PJ: Alternative Country, Alt-Country, or Americana? Call it what you will, it is, surely, a major influence on this track’s overall sound. So, what’s going on here with ‘You Get What You Pay For’, with The Moment, perhaps, ‘going all Yank’ on us? Or a sly, and oblique, critique of the American Dream perhaps…?

RM: No, pure Britannica, Peter – it’s very British. Yet, again, that Johnny Cash influence. I wasn’t sure about this until we were in the studio listening to Buddy drum on it. Then, straight away, I knew it would make the LP. Ade always loved some of the more Americana-type grooves, and even tunes the Wonderstuff tried in their later days – I’m sure that’s an influence too.

BBA: Spot on Rob! The late, GREAT, Martin Gilks of The Wonder Stuff is always an influence on me – and, of course, Pat Collier also worked very closely with them too. Martin died – on my birthday – some years back, and I was heartbroken. He didn’t let me down gently, R.I.P.

AH: Again, the Money God has his fingers in the pot. It is about the struggle for what we are told we should be looking for in life. We are fed a constant message of what we should aspire to be in life. For, the powers that be appear to believe that money, and its acquisition, is the measure of success. Sad, but true. As it would appear that our lives are as good as the ones we can buy.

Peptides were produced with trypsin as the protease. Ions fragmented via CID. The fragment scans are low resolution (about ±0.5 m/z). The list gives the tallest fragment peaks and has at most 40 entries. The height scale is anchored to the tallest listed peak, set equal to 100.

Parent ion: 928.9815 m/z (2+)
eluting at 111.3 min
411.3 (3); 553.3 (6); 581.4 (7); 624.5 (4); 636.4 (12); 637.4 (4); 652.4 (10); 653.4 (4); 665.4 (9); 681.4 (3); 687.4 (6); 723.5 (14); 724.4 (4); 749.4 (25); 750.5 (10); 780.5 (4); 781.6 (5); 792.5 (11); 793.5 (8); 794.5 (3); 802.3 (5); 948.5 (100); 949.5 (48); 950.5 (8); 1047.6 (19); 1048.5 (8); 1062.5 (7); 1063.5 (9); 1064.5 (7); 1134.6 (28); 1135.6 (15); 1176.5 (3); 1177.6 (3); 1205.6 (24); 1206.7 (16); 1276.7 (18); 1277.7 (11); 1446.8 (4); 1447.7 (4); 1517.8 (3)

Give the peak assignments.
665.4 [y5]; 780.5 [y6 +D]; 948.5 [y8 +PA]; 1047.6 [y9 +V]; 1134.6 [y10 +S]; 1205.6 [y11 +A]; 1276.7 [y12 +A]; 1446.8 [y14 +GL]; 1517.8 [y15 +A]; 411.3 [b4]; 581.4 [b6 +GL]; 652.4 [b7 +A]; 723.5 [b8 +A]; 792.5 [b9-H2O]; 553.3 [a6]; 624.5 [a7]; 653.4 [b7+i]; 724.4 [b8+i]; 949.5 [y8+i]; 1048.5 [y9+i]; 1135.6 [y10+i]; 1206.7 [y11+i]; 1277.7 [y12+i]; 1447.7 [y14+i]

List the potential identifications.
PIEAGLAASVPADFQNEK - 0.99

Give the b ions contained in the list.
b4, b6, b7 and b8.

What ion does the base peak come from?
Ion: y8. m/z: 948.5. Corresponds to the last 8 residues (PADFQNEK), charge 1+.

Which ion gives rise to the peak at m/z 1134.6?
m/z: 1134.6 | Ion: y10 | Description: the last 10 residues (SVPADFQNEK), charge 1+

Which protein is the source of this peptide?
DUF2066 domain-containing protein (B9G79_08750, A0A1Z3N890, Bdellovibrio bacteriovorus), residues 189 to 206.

PJ: With ‘Song Writer Shoes’, there’s seems an earnest call to arms to ‘put up a fight’ and ‘rise up’, to ‘let’s hear your voice’, and plea to ‘say it before it’s too late’, in what ways is this all a means by which a ‘Song Writer’ is desperately trying to rally his audience?

AH: This, in reality, is a message to myself. For, it tells the story of what it is like to be an artist rather than a worker (whatever that is!). I am, in effect, kicking myself up the arse, in an attempt to motivate and create something bigger. The life of the recording artist isn’t what, I imagine, most people think it is. It questions all that I am, and challenges me to be as good as I can be.

RM: ‘Song Writer Shoes’ is one of my favs on the whole record. In fact, I don’t think it is about Ade at all: It’s a message to any budding song-writer. But, to me, it’s also – in a way – a very sad song. It’s a kind of pushing of a feeling where we need to have to write songs that will last. I love the outro. It’s a shame we didn’t push it even more with the brass – as we could have ended up sounding like Sun Ra!